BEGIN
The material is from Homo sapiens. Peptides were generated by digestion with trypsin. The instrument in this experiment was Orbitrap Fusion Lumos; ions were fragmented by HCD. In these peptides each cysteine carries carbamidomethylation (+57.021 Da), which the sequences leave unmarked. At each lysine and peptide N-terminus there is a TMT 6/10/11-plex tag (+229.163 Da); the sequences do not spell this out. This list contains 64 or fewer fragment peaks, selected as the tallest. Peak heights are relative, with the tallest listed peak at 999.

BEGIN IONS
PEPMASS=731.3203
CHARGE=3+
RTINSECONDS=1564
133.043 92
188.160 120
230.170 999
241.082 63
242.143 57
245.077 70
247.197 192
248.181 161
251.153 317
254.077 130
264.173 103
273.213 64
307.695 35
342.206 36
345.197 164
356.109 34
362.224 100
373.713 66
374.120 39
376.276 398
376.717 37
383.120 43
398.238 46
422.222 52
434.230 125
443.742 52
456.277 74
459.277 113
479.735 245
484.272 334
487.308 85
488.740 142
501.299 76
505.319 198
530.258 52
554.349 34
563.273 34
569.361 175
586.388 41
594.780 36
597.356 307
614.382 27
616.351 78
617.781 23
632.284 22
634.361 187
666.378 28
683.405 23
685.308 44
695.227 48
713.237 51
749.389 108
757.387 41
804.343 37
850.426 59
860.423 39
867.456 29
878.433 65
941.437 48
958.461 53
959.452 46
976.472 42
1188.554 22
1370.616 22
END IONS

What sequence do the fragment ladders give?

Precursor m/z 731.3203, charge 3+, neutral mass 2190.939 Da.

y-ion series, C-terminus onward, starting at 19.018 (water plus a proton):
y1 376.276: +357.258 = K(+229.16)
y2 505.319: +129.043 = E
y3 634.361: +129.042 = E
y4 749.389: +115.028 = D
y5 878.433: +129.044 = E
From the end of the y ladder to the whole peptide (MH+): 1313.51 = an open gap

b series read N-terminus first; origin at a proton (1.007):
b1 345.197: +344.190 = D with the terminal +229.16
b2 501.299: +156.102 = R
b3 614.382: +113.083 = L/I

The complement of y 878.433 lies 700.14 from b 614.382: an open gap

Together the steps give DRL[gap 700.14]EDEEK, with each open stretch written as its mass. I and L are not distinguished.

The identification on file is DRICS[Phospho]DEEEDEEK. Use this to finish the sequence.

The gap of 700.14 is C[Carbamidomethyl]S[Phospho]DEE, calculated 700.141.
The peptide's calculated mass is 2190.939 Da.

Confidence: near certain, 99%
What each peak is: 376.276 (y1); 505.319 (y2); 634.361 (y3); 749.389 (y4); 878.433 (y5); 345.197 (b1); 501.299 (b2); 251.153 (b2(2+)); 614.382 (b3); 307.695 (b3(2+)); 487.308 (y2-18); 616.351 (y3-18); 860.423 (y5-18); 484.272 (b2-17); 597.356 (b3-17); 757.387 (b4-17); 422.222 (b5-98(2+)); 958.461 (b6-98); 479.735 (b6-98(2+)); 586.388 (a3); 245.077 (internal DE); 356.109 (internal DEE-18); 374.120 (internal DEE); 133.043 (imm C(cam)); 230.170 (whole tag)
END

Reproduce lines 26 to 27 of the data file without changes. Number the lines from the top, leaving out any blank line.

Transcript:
376.717 37
383.120 43